Hence, the catch phrase of “X is trending” is meaningless.
    What we have to blame for this are the poor quality of education, for the general population, in mathematics, science, and technology; and the lack of “critical thinking” therein.

  • D.A.W.

    Notice these hyphenated items:
    A-shirt, B-grade (not the best), C-clamp, D-ring, E-ring (in the Pentagon), F-15 Eagle, G-2 (intelligence), HH-60 Jayhawk, I-beam, I-95, K-meson, KC-135, L-bar, M-4 (a British motorway), N-ray (thought of in France, but these do not exist), O-ring (notorious from the space shuttle “Challenger”), P-3C Orion, RF-4 Phantom, S-IC, S-IVB, T-shirt, T-bar, U-2, V-22 Osprey, W-particle, X-2, X-15, Y-bar, YC-14, Z-particle.

  • D.A.W.

    An equal sign with a tilde above it means “approximately equal to”.

  • D.A.W.

    All of these hyphens in the terminology indicate multiplication:
    One newton-meter = one joule of energy.
    One dyne-centimeter = one erg of energy.
    One watt-second = one joule.
    One light-year = about 10 trillion meters.
    One volt-ampere = one watt of power.
    One ampere-ohm = one volt.
    One ampere-second = one coulomb of electric charge.

  • venqax

    I thought that 2 tildes together, kind of a squiggly equal sign, also meant “approximately equal to”. Like this sign without the bottom straight bar: . I can’t find any reference for that anywhere, however. That symbol, , with the bar underneath does also mean “approximately equal to”. Maybe I am thinking of that, just recalling the 2 tildes (or swung dashes, actually, I think.)

  • D.A.W.

    Yes, there are several different symbols for “approximately equal to”, including the two stacked tildes that venqax mentioned, and the equal sign with the tilde that I mentioned, and more.
    In textbooks, it mostly depends on what kind of type-setting stuff that the printer/typesetter has available.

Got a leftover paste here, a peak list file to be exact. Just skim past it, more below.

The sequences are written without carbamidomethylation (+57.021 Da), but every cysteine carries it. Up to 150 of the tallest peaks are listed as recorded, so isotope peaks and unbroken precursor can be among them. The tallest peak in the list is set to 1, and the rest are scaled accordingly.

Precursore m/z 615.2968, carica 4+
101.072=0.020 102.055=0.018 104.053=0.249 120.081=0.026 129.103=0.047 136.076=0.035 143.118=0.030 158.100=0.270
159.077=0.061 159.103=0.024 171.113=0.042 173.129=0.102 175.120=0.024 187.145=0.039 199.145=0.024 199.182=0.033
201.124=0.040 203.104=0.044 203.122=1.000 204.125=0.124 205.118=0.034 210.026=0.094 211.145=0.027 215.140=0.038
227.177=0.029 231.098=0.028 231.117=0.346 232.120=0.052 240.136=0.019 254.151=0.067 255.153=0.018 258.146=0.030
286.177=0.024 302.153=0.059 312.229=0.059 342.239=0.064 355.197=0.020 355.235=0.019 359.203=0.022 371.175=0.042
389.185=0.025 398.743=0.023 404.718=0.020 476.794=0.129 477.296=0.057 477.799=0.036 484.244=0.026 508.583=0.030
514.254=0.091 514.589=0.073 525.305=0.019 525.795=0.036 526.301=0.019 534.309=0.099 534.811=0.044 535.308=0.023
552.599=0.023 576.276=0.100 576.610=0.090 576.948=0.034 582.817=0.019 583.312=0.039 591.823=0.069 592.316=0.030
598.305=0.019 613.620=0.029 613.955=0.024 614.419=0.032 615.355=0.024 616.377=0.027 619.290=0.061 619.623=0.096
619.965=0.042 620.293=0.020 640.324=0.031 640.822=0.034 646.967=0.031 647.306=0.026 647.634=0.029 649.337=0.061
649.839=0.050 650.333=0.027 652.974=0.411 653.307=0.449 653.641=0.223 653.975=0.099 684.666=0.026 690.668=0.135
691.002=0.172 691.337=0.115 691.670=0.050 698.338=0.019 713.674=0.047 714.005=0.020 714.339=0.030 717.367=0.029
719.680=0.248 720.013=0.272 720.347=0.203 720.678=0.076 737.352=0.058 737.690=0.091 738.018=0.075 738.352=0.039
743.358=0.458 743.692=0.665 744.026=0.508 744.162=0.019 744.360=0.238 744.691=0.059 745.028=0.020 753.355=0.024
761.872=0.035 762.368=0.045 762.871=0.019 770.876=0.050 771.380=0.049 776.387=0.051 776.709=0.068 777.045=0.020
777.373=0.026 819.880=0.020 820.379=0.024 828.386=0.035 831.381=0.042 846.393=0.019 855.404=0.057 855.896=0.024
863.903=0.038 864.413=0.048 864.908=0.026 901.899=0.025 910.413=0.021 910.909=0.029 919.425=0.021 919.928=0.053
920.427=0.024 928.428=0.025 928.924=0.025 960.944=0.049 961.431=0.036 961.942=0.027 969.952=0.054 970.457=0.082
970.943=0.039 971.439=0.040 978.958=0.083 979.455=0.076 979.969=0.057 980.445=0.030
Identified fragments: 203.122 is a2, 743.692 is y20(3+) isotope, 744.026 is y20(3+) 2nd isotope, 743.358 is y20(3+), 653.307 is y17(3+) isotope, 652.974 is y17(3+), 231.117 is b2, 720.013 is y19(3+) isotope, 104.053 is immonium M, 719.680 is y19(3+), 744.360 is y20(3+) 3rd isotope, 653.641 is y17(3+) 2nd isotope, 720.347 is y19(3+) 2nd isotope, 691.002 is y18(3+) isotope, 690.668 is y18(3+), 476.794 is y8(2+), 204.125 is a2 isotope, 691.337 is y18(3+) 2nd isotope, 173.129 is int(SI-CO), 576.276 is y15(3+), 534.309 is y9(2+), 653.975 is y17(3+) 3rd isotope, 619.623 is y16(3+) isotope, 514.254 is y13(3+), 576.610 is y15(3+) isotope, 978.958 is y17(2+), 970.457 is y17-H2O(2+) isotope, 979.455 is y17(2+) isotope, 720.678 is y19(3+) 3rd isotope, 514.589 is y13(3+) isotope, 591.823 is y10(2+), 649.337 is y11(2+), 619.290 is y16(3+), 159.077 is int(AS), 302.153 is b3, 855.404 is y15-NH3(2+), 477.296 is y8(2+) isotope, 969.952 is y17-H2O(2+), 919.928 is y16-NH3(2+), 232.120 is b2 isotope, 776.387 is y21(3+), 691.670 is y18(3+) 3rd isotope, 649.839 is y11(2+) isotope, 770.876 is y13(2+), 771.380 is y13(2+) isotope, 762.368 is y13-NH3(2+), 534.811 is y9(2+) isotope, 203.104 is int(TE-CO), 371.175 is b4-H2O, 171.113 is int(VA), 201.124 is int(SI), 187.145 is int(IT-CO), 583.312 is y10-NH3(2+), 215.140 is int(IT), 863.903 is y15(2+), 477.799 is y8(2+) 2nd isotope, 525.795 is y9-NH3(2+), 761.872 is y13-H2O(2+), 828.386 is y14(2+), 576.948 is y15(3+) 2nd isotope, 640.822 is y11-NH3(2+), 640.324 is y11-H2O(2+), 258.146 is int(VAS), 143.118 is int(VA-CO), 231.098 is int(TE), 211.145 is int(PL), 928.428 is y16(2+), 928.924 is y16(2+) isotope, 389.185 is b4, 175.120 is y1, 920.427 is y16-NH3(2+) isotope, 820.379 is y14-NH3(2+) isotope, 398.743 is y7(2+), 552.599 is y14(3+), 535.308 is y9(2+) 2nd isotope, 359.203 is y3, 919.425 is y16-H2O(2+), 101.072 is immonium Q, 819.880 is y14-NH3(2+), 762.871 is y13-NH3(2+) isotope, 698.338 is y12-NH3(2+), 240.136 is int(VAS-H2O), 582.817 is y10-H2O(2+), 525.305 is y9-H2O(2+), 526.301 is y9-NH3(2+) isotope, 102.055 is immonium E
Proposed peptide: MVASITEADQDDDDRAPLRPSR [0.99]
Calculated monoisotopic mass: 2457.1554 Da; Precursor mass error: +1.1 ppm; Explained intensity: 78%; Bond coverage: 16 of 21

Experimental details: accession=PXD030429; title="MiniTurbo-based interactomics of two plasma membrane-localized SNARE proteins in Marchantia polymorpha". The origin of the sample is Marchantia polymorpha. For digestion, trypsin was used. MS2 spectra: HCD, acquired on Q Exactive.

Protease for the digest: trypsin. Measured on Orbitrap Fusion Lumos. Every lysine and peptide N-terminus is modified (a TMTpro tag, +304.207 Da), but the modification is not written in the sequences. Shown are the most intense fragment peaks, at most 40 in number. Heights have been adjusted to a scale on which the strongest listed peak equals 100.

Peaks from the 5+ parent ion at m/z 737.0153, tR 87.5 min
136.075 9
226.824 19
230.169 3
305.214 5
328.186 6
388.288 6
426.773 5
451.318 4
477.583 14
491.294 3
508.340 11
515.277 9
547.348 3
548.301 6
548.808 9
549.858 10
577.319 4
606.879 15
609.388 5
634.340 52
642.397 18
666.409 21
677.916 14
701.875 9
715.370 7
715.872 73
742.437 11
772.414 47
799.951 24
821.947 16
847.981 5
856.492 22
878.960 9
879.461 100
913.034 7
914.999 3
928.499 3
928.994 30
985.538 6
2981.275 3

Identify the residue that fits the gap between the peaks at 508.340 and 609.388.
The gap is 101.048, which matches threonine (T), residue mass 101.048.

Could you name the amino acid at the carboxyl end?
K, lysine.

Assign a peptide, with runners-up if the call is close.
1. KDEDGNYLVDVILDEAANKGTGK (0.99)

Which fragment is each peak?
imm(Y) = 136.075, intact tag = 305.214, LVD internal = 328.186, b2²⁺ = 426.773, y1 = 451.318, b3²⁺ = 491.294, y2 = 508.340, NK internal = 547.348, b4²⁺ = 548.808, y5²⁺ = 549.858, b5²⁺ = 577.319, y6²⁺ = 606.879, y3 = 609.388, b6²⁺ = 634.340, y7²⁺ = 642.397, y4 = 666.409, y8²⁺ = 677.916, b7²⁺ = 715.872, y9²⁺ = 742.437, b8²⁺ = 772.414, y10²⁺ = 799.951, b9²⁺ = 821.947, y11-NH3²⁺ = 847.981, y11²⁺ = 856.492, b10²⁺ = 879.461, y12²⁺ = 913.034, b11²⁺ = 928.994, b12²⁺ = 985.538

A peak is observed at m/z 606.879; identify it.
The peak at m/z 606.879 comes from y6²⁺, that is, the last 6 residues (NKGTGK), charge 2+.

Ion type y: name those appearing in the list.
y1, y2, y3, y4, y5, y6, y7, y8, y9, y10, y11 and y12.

For a lecturer in the classroom, it depends on the personal preference of the instructor.
    I have seen another symbol printed for this meaning, and it is an equal sign with a dot above its middle. I do think that this one fell out of favor some decades ago. Still, there are old textbooks that are still around.

  • D.A.W.

    Then there is the confusing name of the programming language C++. In the different versions of “C”, the double plus sign means to add one to a variable. For example, the expression “N++” means to take the value of N, add one to it, and then store that in the old place for N. If N is 16, then N++ means to change the value of N to 17.
    Much more sensible is the way that things are done in the BASIC language: Let N = N + 1.
    This tells the computer to add one to N, and then store that in the old location for N.
    The name “C++” means to improve C to the next higher level. There never was a language named “C+” – because of all this silliness.

  • D.A.W.

    The use of hyphens is grossly overused, and especially by the British, and especially with “anti” and “re”. Ninety-nine percent of the time they are simply unnecessary. The example with “anti-” was a bad one. Here are some good examples:
    antiaircraft, antibacterial, anticommunist, antidote, antifreeze, antimatter, antimissile, antiparticle, antiquark, antiromantic, antislavery, antiship, antistatic, antisubmarine, antiviral, and antiwar.
    The hyphen is only really needed in cases like anti-American, anti-Asiatic, anti-British, anti-Catholic, anti-French, anti-German, anti-Japanese, anti-Nazi, and anti-Semitic.